If you need to go very far (like billions of digits), you're better off with
a so-called Number Theoretical Transform (NTT). That's like a generalized
FFT, where you replace the complex roots of unity of the ordinary complex FFT
with primitive roots in Z/pZ for certain special form moduli p. The
convolution theorem holds in this domain, so the asymptotics are the same as
in the complex FFT case.

> It would be cool if you can send me good links to this material (also the
> multiplication of big numbers in general, but mostly using FFT for
> multiplication).

Have a look at www.bloodworth.org. Carey knows what he's doing. Xavier Gourdon
too; after all, he coded one of the fastest Pi computation programs on earth.
http://numbers.computation.free.fr/Constants/Algorithms/fft.html

C&P and Knuth vol. 2 are great references; C&P more so, IMO.

Alternatively, you could subscribe to the pi-hacks egroup. Some of the best
pratictioners in the field lurk there.

Décio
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• ... Gourdon ... earth. ... I m familiar with Knuth ( The Art of Computer Programming, several volumes), but not C&P. Could someone tell me what authors and
Message 3 of 5 , Jan 17, 2004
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At 10:27 PM 1/15/04 -0200, Décio Luiz Gazzoni Filho wrote:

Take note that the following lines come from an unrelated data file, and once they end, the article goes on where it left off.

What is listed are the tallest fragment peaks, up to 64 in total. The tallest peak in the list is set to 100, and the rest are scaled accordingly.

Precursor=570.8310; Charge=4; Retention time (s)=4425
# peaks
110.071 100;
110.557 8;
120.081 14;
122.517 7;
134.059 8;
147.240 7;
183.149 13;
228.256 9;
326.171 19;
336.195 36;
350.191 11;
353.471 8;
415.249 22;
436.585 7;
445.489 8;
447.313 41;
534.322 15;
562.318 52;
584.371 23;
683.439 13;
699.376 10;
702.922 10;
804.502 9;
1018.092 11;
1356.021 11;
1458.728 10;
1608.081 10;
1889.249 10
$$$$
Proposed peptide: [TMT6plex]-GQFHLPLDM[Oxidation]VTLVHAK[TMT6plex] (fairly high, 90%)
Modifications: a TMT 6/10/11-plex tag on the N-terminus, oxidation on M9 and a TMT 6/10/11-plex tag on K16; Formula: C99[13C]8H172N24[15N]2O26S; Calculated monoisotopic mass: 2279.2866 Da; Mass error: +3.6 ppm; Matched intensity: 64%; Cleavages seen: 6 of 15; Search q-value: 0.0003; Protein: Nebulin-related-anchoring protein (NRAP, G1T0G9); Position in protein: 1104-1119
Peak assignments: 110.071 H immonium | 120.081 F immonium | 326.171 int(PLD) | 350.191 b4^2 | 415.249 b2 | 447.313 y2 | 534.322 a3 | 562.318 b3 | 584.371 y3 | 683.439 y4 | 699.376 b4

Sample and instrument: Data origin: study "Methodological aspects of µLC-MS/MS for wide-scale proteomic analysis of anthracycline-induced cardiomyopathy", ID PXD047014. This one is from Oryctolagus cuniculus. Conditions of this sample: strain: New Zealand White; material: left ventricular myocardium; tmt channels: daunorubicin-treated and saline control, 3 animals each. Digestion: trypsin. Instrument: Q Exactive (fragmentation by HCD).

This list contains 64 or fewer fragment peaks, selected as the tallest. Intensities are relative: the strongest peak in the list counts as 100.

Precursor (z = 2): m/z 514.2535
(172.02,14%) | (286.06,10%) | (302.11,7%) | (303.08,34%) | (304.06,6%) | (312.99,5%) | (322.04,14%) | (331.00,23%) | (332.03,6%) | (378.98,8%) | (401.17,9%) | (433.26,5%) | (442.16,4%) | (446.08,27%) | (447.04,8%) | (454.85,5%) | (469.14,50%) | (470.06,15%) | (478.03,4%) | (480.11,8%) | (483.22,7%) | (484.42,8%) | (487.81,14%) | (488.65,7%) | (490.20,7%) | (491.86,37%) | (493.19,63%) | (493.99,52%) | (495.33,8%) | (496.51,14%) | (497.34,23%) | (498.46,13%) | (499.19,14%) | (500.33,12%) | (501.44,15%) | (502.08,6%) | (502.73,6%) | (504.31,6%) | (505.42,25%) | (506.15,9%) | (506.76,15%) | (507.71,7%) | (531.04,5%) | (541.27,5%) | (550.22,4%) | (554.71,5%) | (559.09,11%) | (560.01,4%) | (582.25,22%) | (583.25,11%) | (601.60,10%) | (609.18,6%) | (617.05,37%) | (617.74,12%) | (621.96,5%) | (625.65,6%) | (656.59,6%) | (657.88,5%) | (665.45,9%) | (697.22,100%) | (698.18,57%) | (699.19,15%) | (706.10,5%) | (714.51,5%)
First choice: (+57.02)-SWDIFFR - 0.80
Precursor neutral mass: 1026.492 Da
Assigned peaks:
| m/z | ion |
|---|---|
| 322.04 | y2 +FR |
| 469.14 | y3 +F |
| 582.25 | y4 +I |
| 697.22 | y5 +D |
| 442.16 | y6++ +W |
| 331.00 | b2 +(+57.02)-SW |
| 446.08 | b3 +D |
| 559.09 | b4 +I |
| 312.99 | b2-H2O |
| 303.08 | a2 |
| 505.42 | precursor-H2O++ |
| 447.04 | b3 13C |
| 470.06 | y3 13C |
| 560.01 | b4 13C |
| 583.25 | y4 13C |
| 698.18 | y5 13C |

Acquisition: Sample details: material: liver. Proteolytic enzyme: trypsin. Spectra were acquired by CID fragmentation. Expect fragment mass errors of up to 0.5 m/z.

>Have a look at www.bloodworth.org. Carey knows what he's doing. Xavier
Gourdon
>too; after all, he coded one of the fastest Pi computation programs on
earth.
>http://numbers.computation.free.fr/Constants/Algorithms/fft.html
>
>C&P and Knuth vol. 2 are great references; C&P more so, IMO.

I'm familiar with Knuth ("The Art of Computer Programming," several
volumes), but not C&P. Could someone tell me what authors and book "C&P" is
shorthand for?

---
• ... Hash: SHA1 ... The book is Prime Numbers: A Computational Perspective, by Richard Crandall and Carl Pomerance (hence C&P). Since you don t have it, go grab
Message 4 of 5 , Jan 17, 2004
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On Saturday 17 January 2004 17:30, Ben Bradley wrote:
> I'm familiar with Knuth ("The Art of Computer Programming," several
> volumes), but not C&P. Could someone tell me what authors and book "C&P" is
> shorthand for?

The book is Prime Numbers: A Computational Perspective, by Richard Crandall
and Carl Pomerance (hence C&P). Since you don't have it, go grab it now!

<rant>
If the list newcomers checked C&P before posting their `newly-discovered'
algorithms here, so many junk postings would be avoided...
</rant>

Décio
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• ... _Prime Numbers: A Computational Perspective_ by Richard Crandall and Carl Pomerance (Springer, 2001)
Message 5 of 5 , Jan 17, 2004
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On Sat, 17 Jan 2004, Ben Bradley wrote:
> I'm familiar with Knuth ("The Art of Computer Programming," several
> volumes), but not C&P. Could someone tell me what authors and book "C&P" is
> shorthand for?

_Prime Numbers: A Computational Perspective_ by Richard Crandall and Carl
Pomerance (Springer, 2001)